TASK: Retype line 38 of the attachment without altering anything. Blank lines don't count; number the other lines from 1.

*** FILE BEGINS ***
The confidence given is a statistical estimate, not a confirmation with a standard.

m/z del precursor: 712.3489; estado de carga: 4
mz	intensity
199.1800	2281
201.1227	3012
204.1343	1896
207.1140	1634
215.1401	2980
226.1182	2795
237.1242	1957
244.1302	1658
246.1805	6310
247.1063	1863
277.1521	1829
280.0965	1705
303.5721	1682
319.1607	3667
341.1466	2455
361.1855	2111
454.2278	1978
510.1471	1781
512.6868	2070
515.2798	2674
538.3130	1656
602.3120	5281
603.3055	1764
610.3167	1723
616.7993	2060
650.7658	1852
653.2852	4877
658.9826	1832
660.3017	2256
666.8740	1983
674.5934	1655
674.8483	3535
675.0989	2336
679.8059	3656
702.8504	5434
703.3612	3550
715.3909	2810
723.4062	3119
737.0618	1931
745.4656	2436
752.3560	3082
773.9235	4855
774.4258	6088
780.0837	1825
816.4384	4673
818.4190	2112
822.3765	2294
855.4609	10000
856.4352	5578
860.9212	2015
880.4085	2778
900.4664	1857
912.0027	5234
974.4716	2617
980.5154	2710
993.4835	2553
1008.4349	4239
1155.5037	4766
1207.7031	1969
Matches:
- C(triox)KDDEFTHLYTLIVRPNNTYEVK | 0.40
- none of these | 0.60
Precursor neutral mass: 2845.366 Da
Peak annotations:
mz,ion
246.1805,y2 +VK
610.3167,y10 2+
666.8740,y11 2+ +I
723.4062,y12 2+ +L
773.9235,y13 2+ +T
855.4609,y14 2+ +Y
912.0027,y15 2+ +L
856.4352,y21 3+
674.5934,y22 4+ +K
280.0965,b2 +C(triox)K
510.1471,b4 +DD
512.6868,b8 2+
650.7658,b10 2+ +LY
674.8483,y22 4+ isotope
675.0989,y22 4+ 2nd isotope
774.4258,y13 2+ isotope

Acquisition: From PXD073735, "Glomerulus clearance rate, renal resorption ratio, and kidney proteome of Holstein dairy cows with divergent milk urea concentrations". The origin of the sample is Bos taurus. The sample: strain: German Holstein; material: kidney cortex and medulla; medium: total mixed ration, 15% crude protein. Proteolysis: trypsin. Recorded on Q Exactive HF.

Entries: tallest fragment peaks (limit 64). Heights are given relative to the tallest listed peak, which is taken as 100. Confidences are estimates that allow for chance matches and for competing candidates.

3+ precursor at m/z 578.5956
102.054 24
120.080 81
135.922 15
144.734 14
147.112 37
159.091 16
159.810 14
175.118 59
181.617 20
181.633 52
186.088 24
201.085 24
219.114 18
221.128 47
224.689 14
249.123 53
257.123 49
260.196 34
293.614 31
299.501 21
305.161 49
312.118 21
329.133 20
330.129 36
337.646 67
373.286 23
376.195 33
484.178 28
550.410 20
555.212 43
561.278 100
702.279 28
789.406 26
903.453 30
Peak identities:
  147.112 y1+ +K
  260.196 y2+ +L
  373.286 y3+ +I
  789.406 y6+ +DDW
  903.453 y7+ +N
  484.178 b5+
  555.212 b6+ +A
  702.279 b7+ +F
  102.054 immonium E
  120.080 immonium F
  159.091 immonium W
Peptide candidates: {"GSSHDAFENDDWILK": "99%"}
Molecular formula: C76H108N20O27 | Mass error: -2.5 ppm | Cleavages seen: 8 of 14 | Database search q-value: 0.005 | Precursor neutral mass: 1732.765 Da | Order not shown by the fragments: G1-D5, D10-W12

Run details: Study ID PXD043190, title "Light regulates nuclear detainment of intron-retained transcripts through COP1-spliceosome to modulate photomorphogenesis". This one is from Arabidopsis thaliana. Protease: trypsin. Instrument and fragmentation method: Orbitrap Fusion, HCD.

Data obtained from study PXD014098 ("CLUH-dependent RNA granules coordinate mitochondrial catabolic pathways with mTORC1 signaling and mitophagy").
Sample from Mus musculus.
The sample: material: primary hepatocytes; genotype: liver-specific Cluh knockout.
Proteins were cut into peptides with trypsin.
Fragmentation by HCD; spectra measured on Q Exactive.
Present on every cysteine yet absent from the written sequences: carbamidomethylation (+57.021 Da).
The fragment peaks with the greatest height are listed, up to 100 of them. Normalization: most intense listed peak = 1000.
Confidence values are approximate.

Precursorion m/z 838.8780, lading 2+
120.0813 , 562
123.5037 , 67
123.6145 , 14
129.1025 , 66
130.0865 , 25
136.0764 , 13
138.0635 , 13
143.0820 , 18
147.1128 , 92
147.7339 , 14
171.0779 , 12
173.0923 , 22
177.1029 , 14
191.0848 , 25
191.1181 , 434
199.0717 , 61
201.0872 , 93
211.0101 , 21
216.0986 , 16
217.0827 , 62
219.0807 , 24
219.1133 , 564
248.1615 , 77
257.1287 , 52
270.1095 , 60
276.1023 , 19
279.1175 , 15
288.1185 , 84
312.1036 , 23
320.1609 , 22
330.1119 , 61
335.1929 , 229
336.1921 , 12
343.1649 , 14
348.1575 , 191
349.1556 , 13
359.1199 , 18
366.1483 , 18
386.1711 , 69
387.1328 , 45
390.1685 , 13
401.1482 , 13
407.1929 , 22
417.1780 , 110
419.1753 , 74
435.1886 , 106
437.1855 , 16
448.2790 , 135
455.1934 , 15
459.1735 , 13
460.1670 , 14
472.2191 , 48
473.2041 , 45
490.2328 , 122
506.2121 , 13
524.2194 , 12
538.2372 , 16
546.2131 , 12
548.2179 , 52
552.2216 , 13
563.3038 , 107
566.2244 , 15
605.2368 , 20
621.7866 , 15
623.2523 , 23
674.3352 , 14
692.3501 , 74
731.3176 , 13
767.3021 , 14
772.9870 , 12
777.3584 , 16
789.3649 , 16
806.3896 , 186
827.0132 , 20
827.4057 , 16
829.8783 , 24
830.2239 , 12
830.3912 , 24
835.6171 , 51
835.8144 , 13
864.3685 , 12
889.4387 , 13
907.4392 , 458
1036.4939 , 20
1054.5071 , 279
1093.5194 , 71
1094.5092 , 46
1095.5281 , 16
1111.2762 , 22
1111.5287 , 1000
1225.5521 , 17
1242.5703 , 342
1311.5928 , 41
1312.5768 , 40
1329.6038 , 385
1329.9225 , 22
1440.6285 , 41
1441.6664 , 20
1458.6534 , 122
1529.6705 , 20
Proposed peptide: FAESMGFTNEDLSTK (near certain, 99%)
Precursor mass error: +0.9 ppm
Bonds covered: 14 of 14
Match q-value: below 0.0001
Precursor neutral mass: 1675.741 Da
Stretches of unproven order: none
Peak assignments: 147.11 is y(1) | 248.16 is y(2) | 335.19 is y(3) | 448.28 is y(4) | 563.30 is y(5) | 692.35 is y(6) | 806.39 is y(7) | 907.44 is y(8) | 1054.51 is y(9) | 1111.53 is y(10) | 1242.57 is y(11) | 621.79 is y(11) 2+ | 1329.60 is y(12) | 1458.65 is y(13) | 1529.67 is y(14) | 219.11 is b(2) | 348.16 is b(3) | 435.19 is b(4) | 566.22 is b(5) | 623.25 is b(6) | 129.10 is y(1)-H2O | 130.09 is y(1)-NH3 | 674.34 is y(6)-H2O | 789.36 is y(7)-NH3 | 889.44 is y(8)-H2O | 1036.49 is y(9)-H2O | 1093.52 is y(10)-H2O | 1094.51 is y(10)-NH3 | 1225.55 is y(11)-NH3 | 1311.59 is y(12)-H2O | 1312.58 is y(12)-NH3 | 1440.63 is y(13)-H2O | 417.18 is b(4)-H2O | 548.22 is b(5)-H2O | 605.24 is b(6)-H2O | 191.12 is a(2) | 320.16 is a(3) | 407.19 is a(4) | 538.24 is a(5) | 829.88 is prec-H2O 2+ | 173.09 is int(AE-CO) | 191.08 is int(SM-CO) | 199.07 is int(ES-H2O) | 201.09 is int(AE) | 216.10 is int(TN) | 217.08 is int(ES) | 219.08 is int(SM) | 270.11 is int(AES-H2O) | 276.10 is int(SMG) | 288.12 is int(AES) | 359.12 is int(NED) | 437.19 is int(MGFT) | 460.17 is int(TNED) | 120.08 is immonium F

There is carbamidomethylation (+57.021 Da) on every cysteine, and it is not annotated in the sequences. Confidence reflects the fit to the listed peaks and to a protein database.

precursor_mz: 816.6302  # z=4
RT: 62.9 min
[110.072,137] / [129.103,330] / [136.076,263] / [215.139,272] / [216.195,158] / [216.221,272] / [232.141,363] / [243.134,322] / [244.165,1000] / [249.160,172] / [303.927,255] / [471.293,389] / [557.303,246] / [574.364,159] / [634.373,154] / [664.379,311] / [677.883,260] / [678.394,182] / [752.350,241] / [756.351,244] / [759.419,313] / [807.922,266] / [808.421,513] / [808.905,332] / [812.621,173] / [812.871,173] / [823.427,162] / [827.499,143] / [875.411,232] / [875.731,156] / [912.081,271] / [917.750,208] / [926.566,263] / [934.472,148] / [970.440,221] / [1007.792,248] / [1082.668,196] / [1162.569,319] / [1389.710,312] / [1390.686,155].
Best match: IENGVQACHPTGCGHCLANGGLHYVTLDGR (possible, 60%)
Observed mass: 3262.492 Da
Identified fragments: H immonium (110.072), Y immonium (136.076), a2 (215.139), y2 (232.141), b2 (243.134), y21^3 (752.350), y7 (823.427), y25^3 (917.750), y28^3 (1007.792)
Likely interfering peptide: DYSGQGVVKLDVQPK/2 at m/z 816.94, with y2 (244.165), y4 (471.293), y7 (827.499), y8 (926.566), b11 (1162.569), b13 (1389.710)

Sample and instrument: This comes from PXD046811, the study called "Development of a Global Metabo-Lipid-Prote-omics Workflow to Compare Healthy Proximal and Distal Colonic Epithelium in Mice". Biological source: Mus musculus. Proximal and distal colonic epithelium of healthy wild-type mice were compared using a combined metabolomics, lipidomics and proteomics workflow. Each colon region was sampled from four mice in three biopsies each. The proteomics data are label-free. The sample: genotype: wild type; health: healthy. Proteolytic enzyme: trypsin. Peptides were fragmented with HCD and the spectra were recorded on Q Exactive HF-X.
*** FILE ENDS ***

702.8504	5434